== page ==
Due to weather conditions, the Museum will close at 5 p.m. on Tuesday, Sept. 27 and reopen at 10 a.m. on Saturday, Oct. 1. More Info
Earl, C., M. W. Belitz, S. W. Laffan, V. Barve, N. Barve, D. E. Soltis, J. M. Allen, P. S. Soltis, B. D. Mishler, A. Y. Kawahara, and R. Guralnick. 2021. Spatial phylogenetics of butterflies in relation to environmental drivers and angiosperm diversity across North America. iScience 24:102239. [View on publisher’s site]

Graphical abstract
Graphical abstract

Highlights

  • Butterfly phylogenetic diversity (PD) is highest in the warmest, wettest areas
  • Areas with historically stable temperatures have high relative PD (RPD)
  • The relationship of plant and butterfly RPD is weak and spatially structured
  • North American warm deserts have high endemism, making it a conservation priority

Summary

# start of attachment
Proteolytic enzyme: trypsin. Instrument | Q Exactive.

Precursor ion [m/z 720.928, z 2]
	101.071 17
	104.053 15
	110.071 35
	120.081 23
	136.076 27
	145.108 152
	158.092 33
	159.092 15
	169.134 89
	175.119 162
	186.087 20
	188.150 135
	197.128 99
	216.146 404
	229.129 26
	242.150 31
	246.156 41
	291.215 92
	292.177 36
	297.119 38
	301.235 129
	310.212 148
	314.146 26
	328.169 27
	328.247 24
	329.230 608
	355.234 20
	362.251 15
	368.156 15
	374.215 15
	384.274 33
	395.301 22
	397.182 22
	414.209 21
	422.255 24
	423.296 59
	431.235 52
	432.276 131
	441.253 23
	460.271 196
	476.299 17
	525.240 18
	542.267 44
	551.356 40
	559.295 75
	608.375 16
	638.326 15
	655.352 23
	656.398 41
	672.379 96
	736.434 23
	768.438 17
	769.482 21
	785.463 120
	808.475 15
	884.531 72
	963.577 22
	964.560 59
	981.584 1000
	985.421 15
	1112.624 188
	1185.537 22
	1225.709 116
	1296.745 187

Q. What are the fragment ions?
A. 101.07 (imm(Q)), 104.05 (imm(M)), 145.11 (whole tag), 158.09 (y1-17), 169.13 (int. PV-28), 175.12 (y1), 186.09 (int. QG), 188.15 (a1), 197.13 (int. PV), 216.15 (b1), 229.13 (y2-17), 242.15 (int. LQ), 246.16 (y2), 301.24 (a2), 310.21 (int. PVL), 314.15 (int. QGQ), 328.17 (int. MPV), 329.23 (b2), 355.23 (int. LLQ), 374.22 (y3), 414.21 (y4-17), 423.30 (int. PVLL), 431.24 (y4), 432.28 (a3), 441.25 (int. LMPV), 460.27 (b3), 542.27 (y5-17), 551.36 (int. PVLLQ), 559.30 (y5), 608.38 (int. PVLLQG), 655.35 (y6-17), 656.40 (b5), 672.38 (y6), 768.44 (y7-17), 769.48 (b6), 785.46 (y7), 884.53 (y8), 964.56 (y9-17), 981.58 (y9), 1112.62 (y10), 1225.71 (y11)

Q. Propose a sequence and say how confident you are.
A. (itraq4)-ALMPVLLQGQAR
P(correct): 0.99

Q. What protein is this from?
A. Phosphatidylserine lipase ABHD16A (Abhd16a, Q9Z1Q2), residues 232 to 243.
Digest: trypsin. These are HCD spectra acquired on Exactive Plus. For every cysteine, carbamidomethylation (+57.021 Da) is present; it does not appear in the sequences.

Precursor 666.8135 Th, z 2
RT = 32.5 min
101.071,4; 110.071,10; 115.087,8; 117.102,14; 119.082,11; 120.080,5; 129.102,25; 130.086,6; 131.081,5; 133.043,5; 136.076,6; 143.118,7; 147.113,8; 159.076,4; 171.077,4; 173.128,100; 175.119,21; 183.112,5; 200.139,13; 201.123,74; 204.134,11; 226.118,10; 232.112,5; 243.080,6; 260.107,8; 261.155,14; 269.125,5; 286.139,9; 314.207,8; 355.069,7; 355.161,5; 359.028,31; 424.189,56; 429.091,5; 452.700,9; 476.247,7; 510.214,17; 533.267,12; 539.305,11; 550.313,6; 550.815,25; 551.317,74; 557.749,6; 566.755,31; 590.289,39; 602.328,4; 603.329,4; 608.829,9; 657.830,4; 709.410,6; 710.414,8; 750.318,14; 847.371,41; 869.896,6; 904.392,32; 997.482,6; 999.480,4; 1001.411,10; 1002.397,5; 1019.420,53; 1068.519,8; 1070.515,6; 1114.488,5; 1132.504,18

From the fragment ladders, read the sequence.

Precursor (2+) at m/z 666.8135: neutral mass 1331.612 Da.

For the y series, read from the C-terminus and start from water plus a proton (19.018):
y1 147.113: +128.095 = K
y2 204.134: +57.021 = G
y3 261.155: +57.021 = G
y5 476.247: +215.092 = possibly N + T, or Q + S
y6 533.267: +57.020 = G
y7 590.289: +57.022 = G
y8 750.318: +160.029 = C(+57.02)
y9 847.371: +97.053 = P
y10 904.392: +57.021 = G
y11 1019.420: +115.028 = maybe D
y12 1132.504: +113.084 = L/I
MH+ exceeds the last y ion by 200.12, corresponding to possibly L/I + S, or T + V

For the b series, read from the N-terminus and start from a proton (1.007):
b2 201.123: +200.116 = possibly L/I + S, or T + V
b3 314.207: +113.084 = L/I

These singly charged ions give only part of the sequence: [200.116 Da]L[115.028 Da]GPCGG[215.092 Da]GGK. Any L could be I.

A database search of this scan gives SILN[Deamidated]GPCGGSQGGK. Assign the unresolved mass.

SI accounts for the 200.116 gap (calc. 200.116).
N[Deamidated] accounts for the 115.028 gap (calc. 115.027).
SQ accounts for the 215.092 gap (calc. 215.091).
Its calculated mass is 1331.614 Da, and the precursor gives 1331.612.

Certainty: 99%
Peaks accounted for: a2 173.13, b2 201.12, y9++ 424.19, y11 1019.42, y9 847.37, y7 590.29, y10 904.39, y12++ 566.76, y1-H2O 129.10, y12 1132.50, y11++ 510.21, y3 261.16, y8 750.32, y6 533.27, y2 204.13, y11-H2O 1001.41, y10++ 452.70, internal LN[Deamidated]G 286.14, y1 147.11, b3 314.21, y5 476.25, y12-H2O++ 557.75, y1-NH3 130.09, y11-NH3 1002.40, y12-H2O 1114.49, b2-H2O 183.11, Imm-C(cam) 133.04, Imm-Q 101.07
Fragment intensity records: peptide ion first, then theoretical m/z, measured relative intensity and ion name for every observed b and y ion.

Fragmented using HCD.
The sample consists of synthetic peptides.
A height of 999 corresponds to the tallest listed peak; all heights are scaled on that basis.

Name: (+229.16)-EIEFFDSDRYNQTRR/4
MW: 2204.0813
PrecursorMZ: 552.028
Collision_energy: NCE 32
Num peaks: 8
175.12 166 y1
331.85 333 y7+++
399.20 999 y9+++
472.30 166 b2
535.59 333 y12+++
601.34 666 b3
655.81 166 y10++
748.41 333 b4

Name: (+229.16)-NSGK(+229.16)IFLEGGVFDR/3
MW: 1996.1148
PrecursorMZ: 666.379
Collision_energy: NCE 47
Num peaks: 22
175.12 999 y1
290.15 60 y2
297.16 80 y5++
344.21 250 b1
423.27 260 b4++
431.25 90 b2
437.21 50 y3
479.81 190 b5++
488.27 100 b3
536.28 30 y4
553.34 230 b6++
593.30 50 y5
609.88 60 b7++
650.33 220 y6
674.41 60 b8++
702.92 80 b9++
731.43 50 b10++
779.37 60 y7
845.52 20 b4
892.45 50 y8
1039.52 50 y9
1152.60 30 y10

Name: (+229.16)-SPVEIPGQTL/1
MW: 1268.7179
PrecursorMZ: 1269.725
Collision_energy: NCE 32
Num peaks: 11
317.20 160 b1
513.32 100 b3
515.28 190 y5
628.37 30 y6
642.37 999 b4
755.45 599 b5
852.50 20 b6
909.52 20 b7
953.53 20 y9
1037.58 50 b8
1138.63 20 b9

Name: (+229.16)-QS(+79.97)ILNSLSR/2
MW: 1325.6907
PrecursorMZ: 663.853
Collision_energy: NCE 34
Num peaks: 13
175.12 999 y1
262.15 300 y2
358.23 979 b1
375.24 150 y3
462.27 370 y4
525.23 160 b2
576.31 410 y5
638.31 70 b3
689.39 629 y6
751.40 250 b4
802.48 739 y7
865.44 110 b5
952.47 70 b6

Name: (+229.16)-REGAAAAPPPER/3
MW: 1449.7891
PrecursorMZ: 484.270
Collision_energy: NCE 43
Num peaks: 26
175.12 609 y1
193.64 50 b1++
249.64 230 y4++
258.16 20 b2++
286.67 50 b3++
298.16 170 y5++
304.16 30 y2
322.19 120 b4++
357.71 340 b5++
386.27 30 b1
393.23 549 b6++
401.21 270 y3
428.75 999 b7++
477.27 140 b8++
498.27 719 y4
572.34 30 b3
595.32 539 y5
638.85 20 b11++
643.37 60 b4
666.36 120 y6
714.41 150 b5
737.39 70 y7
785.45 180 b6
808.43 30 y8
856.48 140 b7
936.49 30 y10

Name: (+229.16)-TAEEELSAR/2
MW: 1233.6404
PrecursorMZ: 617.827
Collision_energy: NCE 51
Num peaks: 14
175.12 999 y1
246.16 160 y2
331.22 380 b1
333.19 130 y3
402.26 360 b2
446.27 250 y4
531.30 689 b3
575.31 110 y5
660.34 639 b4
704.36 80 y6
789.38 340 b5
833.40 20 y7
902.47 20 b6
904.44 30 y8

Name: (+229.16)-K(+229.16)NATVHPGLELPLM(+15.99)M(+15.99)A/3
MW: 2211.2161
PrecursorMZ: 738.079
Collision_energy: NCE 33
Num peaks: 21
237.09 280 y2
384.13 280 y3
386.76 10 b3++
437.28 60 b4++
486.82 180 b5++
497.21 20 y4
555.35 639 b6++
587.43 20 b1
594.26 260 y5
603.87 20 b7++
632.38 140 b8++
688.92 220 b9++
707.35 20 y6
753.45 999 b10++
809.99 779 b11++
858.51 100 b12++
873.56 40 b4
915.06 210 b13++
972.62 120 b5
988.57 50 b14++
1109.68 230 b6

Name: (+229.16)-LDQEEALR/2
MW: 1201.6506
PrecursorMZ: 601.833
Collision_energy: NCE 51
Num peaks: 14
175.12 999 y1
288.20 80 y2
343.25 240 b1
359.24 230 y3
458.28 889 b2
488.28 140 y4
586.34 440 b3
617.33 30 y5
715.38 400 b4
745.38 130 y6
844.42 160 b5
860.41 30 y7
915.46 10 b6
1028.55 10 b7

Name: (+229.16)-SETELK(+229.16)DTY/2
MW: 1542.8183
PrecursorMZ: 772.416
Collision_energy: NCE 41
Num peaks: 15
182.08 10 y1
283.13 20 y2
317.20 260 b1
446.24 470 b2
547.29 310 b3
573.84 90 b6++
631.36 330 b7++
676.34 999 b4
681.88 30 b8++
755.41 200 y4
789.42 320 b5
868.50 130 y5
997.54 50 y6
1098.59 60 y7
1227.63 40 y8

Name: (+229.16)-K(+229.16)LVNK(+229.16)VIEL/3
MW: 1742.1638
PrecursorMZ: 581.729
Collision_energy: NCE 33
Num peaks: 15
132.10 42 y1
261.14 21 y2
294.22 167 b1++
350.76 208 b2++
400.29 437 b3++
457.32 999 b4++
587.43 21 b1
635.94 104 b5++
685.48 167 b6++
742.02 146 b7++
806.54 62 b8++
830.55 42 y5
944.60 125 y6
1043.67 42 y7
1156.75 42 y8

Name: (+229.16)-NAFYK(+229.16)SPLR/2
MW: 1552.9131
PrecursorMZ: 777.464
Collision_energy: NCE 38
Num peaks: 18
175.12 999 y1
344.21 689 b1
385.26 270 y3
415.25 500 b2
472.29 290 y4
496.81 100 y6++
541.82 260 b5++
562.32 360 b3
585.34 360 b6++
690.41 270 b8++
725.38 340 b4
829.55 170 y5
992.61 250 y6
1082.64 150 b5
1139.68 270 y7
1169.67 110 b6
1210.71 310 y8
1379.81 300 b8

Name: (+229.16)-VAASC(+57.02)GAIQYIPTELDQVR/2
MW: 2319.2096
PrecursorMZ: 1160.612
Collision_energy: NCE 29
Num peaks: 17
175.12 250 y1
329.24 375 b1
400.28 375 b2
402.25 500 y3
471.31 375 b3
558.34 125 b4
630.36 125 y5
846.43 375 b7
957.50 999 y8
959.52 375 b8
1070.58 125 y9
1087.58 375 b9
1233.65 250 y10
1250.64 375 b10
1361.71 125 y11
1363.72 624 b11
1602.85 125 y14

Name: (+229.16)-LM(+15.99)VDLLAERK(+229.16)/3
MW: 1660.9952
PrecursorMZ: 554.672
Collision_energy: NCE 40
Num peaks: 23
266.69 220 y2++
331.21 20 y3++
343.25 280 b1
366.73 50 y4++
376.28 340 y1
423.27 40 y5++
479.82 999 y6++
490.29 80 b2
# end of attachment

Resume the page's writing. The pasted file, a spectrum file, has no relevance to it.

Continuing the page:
Broad-scale, quantitative assessments of insect biodiversity and the factors shaping it remain particularly poorly explored. Here we undertook a spatial phylogenetic analysis of North American butterflies to test whether climate stability and temperature gradients have shaped their diversity and endemism. We also performed the first quantitative comparisons of spatial phylogenetic patterns between butterflies and flowering plants. We expected concordance between the two groups based on shared historical environmental drivers and presumed strong butterfly-host plant specializations. We instead found that biodiversity patterns in butterflies are strikingly different from flowering plants, especially warm deserts. In particular, butterflies show different patterns of phylogenetic clustering compared with flowering plants, suggesting differences in habitat conservation between the two groups. These results suggest that shared biogeographic histories and trophic associations do not necessarily assure similar diversity outcomes. The work has applied value in conservation planning, documenting warm deserts as a North American butterfly biodiversity hotspot.